We thought a lot about what was going on at that period of time. And taking a step back if you think about the equations for pricing a share of stock or a bond, the one common variable is interest rates.
And so the way that we think about it is correlations are unstable over time. We actually saw positive stock-bond correlations from the 1970s through the mid-1990s. And when inflation and monetary policy are in the driver's seat, that's when stocks and bonds tend to sell off together.
Obviously the bond market doesn't like the idea of a more hawkish Federal Reserve and higher rates. The equity market doesn't like the idea of a more hawkish Fed as well.
And so what's been interesting to observe is as we've watched concerns shift here, and I'll talk about this in just a couple of minutes, but as we've watched concerns shift from inflation to more of the impact of elevated inflation and more hawkish Fed on growth, we've seen that negative correlation snap back into place.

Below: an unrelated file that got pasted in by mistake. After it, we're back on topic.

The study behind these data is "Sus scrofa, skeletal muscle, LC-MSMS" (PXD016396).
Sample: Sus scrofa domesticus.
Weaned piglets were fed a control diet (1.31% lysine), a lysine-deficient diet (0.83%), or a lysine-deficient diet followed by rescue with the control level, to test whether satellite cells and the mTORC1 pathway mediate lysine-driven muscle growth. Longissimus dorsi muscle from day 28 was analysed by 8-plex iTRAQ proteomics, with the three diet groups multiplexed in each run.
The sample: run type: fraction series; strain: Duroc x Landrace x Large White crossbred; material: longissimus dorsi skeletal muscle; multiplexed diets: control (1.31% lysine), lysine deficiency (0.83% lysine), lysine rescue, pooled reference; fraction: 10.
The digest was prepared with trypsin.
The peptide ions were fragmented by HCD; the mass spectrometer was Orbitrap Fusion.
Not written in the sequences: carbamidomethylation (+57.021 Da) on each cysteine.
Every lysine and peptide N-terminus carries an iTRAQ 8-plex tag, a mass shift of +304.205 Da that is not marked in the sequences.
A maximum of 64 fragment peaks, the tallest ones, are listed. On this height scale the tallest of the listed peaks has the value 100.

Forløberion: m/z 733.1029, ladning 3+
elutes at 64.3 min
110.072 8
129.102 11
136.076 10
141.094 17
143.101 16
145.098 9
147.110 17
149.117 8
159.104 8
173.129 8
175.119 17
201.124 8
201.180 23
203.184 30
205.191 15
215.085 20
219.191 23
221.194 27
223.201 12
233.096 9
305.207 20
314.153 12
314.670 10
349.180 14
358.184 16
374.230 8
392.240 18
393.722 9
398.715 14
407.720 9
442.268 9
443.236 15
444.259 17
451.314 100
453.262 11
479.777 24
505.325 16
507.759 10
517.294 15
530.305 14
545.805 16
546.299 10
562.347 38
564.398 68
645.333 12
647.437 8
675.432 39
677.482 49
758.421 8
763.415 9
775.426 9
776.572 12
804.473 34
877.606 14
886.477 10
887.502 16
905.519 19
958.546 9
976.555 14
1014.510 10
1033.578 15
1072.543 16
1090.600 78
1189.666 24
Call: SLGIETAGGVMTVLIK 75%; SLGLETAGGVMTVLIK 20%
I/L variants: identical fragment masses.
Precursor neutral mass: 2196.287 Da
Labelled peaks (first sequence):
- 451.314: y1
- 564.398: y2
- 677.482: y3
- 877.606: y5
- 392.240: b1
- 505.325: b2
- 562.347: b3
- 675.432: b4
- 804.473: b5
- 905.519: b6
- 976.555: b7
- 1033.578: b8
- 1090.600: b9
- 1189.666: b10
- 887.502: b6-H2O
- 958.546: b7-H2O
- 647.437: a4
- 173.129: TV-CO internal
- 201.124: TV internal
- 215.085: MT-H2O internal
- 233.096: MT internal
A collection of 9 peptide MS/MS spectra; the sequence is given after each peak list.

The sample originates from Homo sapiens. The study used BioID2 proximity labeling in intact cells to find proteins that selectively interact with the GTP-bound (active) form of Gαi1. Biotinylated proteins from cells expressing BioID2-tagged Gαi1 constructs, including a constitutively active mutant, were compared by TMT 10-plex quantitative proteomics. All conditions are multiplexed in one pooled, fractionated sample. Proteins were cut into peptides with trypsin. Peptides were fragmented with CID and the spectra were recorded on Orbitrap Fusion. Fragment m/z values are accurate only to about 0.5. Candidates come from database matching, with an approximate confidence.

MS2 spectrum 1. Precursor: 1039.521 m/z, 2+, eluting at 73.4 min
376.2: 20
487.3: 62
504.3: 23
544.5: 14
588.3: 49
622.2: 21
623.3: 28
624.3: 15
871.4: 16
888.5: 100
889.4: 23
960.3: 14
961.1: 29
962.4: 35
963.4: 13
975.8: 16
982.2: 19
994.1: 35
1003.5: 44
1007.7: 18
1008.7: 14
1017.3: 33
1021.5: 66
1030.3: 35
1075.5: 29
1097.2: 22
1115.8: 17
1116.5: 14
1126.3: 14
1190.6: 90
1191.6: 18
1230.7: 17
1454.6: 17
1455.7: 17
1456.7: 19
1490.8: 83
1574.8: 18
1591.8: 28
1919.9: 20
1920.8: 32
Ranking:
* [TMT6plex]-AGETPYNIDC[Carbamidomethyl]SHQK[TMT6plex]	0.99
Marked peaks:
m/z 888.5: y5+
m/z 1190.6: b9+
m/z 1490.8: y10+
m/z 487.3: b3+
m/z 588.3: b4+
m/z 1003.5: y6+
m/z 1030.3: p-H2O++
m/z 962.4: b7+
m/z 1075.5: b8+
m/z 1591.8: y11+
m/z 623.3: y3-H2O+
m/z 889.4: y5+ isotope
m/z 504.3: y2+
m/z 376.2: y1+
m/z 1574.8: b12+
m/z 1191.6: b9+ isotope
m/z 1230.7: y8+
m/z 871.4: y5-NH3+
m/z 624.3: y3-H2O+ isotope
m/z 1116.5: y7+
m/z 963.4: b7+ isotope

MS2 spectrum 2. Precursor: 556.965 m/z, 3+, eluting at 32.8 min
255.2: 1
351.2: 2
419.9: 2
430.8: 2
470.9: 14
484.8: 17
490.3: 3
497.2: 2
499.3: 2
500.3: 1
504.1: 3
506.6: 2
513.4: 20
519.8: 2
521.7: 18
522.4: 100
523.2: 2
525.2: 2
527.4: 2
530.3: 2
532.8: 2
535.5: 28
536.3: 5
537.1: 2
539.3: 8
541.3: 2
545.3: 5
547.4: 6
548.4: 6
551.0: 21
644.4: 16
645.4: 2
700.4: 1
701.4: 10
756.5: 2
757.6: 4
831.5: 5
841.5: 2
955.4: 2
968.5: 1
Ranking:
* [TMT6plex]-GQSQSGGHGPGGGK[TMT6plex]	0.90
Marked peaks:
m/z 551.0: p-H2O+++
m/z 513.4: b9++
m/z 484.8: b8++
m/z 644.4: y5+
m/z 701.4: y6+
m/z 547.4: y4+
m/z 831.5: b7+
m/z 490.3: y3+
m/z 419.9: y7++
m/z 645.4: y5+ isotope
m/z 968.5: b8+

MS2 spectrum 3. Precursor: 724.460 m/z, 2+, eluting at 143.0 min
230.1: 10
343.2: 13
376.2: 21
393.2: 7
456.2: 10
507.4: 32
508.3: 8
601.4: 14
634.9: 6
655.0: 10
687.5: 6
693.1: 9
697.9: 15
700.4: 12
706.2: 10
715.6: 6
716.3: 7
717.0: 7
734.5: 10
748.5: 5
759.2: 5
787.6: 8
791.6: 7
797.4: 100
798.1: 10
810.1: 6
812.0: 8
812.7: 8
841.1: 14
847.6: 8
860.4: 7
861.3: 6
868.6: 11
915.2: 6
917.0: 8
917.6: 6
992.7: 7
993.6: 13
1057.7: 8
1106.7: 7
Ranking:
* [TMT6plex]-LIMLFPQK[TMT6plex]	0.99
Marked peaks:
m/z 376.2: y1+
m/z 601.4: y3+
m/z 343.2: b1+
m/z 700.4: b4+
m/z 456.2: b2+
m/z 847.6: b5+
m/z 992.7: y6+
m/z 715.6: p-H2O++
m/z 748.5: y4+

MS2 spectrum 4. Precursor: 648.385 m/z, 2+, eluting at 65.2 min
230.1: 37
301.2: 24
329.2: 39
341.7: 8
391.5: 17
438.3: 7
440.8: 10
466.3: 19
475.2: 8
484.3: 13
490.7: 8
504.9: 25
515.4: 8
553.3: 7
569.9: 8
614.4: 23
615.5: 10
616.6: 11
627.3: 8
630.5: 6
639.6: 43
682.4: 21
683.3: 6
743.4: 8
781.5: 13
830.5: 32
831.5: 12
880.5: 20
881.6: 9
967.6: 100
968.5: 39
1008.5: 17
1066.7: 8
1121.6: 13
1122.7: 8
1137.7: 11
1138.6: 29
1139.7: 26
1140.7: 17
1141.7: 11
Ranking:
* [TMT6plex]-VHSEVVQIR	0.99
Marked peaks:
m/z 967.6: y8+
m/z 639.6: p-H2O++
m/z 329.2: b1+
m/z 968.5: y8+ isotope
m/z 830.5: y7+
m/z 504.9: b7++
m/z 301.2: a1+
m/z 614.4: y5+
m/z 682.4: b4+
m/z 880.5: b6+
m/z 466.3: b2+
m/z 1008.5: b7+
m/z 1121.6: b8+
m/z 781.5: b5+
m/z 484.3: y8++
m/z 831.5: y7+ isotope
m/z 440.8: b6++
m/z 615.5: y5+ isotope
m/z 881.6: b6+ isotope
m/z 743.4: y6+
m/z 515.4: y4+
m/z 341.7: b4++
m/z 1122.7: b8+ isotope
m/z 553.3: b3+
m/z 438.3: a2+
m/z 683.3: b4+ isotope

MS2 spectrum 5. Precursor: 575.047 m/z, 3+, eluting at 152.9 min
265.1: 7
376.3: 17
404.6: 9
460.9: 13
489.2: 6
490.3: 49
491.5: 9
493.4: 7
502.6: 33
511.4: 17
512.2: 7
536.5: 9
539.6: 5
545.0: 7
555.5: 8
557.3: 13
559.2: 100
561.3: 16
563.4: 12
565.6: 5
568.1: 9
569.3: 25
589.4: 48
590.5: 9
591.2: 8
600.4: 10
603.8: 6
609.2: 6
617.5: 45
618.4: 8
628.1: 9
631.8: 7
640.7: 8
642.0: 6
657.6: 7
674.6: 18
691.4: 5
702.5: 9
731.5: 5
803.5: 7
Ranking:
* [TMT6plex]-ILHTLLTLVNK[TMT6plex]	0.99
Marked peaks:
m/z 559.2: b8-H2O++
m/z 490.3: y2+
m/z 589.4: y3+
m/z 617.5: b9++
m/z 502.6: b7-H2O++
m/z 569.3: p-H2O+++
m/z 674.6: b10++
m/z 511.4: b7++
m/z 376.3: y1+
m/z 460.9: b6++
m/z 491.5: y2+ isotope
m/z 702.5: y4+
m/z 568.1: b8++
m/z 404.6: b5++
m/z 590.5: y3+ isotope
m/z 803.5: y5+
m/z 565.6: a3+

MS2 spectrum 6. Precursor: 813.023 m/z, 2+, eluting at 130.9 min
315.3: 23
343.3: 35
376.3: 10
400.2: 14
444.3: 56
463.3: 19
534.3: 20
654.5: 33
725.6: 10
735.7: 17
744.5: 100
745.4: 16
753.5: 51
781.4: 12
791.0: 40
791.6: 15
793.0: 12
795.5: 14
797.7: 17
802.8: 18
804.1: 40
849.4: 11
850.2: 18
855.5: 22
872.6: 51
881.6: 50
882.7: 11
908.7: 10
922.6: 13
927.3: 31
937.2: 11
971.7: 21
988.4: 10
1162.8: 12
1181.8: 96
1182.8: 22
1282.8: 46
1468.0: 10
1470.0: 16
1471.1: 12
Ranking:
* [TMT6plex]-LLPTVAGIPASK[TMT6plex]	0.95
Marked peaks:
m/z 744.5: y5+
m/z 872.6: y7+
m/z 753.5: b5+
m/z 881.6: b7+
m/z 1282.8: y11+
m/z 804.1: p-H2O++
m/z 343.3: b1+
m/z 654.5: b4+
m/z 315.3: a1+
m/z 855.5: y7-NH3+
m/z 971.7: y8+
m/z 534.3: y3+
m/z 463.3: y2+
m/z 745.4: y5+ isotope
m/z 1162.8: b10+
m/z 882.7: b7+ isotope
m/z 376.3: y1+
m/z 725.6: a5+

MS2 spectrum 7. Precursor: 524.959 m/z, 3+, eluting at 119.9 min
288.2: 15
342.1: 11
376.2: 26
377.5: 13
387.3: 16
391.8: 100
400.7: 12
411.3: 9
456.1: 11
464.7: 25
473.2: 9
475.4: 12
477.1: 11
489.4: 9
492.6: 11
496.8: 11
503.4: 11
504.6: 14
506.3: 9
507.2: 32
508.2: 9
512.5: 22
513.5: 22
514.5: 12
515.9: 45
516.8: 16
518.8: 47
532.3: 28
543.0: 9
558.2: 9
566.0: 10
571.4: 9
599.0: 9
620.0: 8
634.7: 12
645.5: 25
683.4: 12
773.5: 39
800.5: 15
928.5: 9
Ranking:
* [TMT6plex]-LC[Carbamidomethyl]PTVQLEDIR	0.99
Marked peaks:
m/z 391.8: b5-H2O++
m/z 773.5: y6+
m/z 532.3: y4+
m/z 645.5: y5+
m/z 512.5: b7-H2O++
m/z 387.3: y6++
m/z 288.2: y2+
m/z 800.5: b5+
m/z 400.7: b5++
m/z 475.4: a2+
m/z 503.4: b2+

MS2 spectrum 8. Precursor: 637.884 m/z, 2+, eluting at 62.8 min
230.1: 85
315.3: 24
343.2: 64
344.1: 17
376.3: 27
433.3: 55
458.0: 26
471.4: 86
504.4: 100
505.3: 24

But I do think that investors need to be conscious of the risk that exists around correlations going forward, particularly given what developed in the month of March and unfortunately remains ongoing, which is the situation in Eastern Europe involving Russia and Ukraine.
The impact of all of that on commodity prices has been fairly spectacular. And while we do think that we've seen at least a local peak in commodity prices, we do recognize there is a risk of another shock, another like higher in commodity prices, which by our lights would bring that stock-bond correlation back into positive territory and investors not necessarily finding themselves with the protection that they thought they had.